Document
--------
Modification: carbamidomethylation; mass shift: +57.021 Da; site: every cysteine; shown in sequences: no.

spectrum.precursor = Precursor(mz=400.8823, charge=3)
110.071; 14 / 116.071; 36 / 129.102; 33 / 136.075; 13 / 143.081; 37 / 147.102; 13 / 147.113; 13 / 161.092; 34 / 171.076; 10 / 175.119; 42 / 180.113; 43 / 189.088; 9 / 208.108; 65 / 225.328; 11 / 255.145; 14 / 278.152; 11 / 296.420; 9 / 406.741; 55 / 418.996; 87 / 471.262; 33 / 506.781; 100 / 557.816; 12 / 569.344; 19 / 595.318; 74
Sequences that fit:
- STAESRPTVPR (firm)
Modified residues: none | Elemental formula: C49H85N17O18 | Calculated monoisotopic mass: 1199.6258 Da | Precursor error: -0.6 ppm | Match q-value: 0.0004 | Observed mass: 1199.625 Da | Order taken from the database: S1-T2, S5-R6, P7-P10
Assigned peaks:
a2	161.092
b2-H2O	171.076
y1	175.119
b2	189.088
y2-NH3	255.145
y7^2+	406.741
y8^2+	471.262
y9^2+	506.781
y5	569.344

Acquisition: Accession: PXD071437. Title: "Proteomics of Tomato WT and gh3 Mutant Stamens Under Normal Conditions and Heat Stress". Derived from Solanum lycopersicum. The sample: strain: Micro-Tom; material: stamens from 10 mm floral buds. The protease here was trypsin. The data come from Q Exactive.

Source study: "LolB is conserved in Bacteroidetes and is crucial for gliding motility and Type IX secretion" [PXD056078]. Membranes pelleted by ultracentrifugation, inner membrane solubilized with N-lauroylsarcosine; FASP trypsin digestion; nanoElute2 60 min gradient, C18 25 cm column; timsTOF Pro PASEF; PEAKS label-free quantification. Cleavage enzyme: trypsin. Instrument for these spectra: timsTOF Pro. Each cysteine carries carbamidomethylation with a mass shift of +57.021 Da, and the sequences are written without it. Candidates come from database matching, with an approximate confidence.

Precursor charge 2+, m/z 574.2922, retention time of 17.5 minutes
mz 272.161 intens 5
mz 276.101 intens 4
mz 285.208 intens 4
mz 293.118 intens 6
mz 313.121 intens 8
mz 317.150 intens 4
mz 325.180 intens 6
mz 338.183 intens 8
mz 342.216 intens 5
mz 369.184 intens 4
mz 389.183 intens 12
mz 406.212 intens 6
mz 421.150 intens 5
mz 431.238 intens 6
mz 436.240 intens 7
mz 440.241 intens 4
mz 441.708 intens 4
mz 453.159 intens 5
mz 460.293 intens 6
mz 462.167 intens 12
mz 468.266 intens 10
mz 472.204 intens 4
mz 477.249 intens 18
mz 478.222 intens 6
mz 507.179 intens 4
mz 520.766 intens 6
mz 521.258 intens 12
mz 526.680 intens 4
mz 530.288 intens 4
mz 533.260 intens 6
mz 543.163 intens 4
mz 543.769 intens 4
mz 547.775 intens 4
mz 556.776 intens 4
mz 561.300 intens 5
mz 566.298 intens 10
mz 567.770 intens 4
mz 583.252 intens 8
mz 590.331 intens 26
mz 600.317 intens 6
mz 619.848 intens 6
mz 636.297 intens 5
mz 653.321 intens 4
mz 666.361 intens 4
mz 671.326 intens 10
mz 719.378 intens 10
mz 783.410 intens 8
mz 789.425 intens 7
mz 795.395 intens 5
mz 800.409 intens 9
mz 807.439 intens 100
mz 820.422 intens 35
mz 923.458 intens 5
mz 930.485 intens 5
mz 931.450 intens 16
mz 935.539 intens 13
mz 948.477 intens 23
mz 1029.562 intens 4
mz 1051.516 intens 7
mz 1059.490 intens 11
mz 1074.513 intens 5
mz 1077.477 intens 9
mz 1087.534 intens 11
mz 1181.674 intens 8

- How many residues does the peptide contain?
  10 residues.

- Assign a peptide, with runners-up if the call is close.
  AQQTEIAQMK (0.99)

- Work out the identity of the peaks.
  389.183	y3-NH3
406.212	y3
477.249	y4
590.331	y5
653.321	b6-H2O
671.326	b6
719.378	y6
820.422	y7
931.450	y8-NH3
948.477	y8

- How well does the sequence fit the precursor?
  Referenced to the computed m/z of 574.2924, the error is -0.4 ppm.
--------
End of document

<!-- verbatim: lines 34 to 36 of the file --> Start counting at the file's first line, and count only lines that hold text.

mz 436.240 intens 7
mz 440.241 intens 4
mz 441.708 intens 4